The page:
Amyloidosis is a rare disease in which a protein called amyloid accumulates in various tissues and organs, impairing normal function.
Amyloidosis causes few or no symptoms in some people but causes severe symptoms and fatal complications in other people. The severity of the disease depends on which organs are affected by amyloid deposits. Amyloidosis is twice as common among men as women and is more common among older people.
Many forms of amyloidosis exist, and the disease can be classified into four groups: primary amyloidosis, secondary amyloidosis, hereditary amyloidosis, and amyloidosis associated with normal aging.
Primary amyloidosis (light chain amyloidosis) occurs with abnormalities of plasma cells, and some people with primary amyloidosis also have multiple myeloma (cancer of the plasma cells—Plasma Cell Disorders: Multiple Myeloma). Typical sites of amyloid buildup in primary amyloidosis are the heart, lungs, skin, tongue, thyroid gland, intestines, liver, kidneys, and blood vessels.
Secondary amyloidosis may develop in response to various diseases that cause persistent infection or inflammation (such as tuberculosis, rheumatoid arthritis, and familial Mediterranean fever) and certain types of cancer. Typical sites of amyloid buildup in secondary amyloidosis are the spleen, liver, kidneys, adrenal glands, and lymph nodes.
Hereditary amyloidosis has been noted in some families, particularly those from Portugal, Sweden, and Japan. The amyloid-producing defect occurs because of mutations in specific proteins in the blood. Typical sites for amyloid buildup in hereditary amyloidosis are the nerves, heart, blood vessels, and kidneys.
Amyloidosis associated with normal aging usually affects the heart. What causes amyloid to build up in the heart, other than age, is usually not known. Amyloid also accumulates in the brain of people with Alzheimer's disease and is thought to play a role in causing Alzheimer's disease.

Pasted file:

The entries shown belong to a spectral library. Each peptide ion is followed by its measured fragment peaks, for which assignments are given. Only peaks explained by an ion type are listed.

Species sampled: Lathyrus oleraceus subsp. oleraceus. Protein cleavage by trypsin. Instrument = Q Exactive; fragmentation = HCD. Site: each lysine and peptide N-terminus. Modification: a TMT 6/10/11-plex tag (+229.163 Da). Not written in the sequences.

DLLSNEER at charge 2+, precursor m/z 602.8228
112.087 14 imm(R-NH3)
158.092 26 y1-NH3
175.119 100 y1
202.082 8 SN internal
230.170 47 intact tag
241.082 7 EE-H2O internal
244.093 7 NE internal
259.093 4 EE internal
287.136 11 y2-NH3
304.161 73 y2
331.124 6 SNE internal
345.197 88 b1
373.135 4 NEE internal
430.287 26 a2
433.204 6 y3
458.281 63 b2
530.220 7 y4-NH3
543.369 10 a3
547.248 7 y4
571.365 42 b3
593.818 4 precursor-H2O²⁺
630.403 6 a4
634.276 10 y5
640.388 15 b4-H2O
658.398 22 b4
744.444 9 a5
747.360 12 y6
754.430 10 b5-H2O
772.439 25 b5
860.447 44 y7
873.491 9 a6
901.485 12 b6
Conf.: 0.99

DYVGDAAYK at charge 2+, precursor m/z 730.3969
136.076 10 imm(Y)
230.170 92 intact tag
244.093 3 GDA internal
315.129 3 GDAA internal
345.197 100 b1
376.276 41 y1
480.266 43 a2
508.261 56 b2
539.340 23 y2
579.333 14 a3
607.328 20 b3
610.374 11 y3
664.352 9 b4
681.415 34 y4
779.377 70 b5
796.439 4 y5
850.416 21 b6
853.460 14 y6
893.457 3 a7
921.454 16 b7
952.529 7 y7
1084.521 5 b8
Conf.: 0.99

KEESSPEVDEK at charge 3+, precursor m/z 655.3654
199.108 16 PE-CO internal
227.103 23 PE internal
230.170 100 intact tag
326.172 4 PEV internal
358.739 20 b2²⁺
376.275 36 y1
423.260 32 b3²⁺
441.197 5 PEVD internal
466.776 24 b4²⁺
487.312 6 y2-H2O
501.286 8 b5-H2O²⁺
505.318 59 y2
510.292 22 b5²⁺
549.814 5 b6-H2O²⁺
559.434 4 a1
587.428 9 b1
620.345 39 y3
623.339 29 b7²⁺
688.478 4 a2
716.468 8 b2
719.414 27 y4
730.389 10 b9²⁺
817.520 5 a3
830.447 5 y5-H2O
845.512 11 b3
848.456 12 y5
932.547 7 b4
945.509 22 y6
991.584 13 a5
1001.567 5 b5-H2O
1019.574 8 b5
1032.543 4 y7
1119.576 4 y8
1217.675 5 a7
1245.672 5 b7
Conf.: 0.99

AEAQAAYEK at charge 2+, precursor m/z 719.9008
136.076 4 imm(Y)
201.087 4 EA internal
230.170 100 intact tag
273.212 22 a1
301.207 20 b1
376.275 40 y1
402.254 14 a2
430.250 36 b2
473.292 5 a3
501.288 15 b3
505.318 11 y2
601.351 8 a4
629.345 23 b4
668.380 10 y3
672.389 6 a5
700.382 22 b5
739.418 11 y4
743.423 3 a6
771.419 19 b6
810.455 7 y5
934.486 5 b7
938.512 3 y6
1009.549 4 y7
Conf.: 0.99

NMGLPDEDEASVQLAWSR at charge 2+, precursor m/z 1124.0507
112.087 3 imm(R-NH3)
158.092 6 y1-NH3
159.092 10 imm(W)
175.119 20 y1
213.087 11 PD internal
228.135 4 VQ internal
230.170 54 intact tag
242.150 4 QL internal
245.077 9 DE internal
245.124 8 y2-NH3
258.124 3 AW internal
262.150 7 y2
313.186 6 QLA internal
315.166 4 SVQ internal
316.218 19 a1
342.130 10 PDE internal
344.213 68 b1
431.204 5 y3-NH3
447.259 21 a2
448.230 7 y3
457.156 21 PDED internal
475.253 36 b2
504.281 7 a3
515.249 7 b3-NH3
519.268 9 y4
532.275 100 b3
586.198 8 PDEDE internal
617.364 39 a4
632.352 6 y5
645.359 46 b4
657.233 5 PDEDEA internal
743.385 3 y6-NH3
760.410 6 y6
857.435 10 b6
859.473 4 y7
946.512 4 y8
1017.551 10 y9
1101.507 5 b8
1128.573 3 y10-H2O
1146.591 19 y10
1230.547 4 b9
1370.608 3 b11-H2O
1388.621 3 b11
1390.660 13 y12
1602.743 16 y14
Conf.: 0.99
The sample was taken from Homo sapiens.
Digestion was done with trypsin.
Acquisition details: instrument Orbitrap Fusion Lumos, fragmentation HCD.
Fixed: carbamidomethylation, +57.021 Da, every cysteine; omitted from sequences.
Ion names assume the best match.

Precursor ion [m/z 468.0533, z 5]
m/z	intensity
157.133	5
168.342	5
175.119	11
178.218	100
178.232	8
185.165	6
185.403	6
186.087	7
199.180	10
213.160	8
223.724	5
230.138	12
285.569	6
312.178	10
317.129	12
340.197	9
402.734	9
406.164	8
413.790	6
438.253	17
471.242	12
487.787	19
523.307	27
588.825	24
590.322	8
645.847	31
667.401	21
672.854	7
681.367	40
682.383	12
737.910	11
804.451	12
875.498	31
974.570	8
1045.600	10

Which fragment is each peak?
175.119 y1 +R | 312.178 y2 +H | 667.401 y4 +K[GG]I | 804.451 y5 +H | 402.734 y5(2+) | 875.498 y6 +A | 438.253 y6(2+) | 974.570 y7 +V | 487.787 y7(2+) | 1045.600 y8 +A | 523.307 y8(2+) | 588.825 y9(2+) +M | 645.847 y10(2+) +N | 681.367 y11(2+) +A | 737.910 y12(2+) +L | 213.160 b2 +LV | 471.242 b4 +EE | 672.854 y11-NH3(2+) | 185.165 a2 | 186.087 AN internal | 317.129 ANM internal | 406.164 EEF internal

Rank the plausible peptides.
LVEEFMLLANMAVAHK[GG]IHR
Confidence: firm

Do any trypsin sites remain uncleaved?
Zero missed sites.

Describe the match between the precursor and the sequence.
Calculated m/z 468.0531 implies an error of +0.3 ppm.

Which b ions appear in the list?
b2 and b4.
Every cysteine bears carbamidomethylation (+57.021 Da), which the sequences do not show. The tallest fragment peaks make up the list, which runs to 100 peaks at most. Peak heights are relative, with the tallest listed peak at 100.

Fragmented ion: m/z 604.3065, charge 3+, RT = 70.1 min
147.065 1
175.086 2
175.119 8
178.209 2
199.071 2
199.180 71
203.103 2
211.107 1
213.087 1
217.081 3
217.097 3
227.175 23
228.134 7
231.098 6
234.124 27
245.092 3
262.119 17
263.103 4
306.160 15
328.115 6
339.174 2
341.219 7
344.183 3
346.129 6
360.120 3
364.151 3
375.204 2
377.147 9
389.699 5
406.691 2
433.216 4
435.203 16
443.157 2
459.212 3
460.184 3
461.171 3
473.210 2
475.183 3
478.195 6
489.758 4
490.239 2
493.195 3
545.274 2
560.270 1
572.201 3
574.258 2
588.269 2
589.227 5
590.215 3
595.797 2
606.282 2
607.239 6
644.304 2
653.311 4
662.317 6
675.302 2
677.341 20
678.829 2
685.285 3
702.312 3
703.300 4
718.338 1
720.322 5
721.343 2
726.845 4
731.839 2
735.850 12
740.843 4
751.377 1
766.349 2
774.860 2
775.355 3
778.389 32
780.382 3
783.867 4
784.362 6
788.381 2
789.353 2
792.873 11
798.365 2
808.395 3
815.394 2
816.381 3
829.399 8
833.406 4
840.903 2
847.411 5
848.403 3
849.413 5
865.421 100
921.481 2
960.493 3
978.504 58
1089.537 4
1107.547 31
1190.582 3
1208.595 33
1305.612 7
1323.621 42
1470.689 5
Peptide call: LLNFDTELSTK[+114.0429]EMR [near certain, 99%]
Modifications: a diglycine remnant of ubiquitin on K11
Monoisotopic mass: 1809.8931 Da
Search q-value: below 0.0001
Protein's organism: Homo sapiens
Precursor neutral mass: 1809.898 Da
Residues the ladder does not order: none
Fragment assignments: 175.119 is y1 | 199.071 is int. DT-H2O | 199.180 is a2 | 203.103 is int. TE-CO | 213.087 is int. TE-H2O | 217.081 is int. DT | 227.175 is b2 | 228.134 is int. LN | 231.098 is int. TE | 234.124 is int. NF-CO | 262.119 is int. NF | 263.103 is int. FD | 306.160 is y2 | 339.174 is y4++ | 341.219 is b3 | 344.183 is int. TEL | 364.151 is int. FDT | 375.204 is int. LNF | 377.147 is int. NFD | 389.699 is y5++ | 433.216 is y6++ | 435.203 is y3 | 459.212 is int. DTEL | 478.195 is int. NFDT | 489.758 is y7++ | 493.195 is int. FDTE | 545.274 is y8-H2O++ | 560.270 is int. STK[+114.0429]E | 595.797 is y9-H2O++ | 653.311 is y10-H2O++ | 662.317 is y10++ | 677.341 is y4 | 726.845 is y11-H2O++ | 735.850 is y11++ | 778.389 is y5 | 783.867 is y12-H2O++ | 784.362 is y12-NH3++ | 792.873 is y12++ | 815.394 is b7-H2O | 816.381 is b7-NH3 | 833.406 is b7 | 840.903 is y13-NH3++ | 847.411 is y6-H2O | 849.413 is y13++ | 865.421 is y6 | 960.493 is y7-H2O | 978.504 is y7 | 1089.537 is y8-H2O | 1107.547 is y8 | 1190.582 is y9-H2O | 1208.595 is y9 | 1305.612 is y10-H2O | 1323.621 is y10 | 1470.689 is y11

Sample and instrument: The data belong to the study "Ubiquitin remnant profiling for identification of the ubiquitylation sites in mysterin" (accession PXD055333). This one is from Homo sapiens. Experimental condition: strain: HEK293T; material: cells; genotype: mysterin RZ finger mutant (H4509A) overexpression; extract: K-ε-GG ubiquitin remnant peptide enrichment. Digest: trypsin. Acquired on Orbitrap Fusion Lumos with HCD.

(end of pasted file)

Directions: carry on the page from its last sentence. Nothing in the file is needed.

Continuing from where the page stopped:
Symptoms and Diagnosis
The accumulation of large amounts of amyloid can disturb the normal functioning of many organs. Many people have few symptoms, whereas others develop severe, life-threatening disease. Common symptoms are fatigue and weight loss. Other symptoms of amyloidosis depend on where the amyloid builds up.
Amyloidosis is sometimes difficult for doctors to recognize because it causes so many different problems. However, doctors may suspect amyloidosis when
The hereditary form is suspected when an inherited peripheral nerve disorder is discovered in a family.
The diagnosis is generally made by testing a small amount of abdominal fat obtained through a needle inserted near the navel. Alternatively, doctors can do a biopsy by taking a sample of tissue from the skin, rectum, gums, kidney, or liver and examining it under a microscope with the use of special stains.
Prognosis and Treatment
There is no cure for amyloidosis. However, in secondary amyloidosis, treating the underlying disease usually slows or reverses the amyloidosis. Primary amyloidosis with or without multiple myeloma has a bleak prognosis. Most people who have both diseases die within 1 to 2 years. People who have amyloidosis and who develop heart failure have a poor prognosis as well.
Treatment to decrease or control symptoms and complications of amyloidosis has been only modestly successful for most people. Chemotherapy (prednisone and melphalan, sometimes combined with colchicine) and stem cell transplantation offer relief to some people. Colchicine alone may help relieve amyloidosis that is triggered by familial Mediterranean fever. Accumulations of amyloid in a specific area of the body can sometimes be removed surgically.
Organ transplants (for example, a kidney or the heart) have extended the lives of a small number of people with organ failure due to amyloidosis. However, the disease usually continues to progress, and eventually the transplanted organ accumulates amyloid. The exception is liver transplantation (see Transplantation: Liver Transplantation), which usually stops progression of the hereditary form of amyloidosis.
Last full review/revision April 2008 by Alan S. Cohen, MD